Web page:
Safety Tips for Aikido Training: The collected wisdom of Aikido Journal readers

We recently published an article by Stanley Pranin titled “Constant Alertness Needed to Avoid Dojo Injuries.” The article contains a number of hints for preventing injuries during training. The article generated many comments with further safety suggestions. The following is a summary of the collected wisdom of Aikido Journal readers on the topic of dojo safety. Please feel free to contribute additional thoughts on this extremely important subject.

  • At all times–not just when the mat is crowded–have training partners throw parallel to each other and aim toward the outside of the mat. In other words, all throws occur along parallel planes away from the center line dividing the mat.
  • Under crowded conditions, divide the class into groups of three. The third person who is awaiting his or her turn to throw can then operate as a “traffic cop” to make sure that there is always sufficient distance between training pairs.
  • Use kakarigeiko training, where lines are formed, and one person throws each line member in turn before being replaced by the next member.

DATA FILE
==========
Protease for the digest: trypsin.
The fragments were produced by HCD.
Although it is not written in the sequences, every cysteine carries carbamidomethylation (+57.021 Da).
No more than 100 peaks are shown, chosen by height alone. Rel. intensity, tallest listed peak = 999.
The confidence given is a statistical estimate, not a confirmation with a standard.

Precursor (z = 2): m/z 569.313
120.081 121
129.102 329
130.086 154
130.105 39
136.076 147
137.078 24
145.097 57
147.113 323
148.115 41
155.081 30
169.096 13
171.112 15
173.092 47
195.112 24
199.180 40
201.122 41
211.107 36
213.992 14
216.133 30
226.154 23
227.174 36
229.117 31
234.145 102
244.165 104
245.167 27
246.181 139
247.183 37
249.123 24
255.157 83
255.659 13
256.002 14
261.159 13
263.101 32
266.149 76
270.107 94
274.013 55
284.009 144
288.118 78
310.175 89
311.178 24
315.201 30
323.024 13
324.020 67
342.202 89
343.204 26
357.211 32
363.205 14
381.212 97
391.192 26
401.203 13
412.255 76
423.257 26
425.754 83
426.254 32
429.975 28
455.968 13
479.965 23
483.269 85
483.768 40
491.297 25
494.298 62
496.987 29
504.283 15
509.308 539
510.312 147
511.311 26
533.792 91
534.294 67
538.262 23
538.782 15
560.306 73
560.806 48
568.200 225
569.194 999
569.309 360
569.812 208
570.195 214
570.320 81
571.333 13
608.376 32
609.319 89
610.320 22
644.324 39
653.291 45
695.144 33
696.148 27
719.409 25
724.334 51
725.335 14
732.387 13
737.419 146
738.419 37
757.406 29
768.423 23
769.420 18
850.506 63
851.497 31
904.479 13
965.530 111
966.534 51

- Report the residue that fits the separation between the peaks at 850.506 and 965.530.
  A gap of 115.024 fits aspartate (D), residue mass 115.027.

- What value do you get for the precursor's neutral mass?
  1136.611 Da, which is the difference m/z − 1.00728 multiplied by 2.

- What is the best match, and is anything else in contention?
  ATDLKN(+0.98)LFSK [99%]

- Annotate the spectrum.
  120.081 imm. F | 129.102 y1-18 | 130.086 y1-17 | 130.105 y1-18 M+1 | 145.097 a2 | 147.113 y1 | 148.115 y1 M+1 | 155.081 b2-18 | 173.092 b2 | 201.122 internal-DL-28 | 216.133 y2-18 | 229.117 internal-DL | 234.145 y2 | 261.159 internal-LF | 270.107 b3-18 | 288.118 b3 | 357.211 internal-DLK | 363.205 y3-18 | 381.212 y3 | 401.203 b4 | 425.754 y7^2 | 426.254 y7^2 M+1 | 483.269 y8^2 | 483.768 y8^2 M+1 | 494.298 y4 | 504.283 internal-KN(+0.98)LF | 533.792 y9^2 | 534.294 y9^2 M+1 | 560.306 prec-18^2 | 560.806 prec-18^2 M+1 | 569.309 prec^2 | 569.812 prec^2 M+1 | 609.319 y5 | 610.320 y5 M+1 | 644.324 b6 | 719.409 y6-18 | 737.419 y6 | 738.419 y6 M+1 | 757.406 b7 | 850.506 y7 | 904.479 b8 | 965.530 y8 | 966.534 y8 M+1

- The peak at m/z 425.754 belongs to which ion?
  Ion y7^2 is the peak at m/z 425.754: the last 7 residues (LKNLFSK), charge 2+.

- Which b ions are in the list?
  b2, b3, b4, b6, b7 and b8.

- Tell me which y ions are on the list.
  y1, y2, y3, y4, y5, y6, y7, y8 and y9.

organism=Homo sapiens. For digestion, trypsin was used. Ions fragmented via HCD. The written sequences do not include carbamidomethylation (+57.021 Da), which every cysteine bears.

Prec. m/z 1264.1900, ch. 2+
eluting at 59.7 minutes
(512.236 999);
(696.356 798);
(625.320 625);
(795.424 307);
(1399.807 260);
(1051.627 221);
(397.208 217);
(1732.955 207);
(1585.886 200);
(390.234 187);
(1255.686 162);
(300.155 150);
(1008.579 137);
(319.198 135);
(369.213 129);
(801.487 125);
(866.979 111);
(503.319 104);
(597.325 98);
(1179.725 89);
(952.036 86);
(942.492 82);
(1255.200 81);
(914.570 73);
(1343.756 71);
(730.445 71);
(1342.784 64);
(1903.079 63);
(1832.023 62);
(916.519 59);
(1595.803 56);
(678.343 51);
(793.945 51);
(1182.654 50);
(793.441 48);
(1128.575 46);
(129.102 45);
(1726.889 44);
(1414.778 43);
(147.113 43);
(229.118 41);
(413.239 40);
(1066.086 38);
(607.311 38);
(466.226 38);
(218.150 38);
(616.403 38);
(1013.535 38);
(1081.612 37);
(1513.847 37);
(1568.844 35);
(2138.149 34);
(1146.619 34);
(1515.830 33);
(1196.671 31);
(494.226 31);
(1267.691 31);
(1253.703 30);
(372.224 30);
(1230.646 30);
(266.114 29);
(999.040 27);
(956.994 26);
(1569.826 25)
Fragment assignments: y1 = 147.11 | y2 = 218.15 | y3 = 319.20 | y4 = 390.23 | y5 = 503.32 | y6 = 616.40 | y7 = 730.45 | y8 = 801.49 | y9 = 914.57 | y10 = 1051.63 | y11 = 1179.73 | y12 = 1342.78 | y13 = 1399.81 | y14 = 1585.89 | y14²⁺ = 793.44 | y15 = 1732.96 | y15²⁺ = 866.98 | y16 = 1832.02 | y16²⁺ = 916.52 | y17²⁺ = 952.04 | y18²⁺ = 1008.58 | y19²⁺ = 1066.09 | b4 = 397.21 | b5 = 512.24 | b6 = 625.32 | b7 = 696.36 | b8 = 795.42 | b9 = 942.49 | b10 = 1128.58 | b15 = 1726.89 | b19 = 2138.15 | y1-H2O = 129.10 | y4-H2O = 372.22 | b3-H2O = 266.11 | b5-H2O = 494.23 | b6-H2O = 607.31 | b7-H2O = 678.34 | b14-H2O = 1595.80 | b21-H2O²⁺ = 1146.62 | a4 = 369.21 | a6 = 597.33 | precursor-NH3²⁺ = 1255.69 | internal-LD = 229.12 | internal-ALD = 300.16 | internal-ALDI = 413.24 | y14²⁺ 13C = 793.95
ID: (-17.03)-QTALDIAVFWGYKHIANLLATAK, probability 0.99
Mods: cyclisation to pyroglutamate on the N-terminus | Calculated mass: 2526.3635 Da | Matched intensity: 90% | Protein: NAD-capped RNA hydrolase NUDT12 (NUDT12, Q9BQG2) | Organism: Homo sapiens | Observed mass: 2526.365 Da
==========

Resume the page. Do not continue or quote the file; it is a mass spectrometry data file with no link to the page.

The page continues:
• Very crowded conditions can be handled by a “platooning” strategy, that is, by dividing the class into two groups. One groups trains while the other observes.
  • Minimize forward rolls under crowded conditions. Such falls are used mainly in demonstrations and are not realistic in most situations. The application of martial techniques is designed to gain complete control of uke’s body. Most techniques in aikido training involve backward rolls or falls face down, and don’t require nearly as much space as forward rolls.
  • Explicitly explain that it is everyone’s responsibility to try to avert collisions. Seniors are not to assume the “right of way” in the moment before the impact.
  • It is very important to know everyone’s first name. Being able to call out to another aikidoka in the other “lane” when you see you’re in danger of hitting them can buy a split second and save an accident.
  • Under crowded conditions, practice suwariwaza (seated) techniques.
  • Use short compact rolls keeping feet and legs tucked under like in shikko (knee walking). This helps prevent the legs and feet from accidentally hitting others and also reduces the speed of the legs and feet a bit while taking ukemi.
  • Since many collisions takes place when uke is coming out of the roll head first straight into another uke also being thrown, always hold your arms and hands in front all the way through ukemi to protect yourself and others.
  • Walk away from any training partner who refuses to train slowly under crowded conditions.
  • Avoid creating an atmosphere which allows for competition, struggling, or even fighting.
  • Show, from time to time, those things which are dangerous on the tatami, but possibly good on the street. And explain why and how to do it in a different but efficient manner.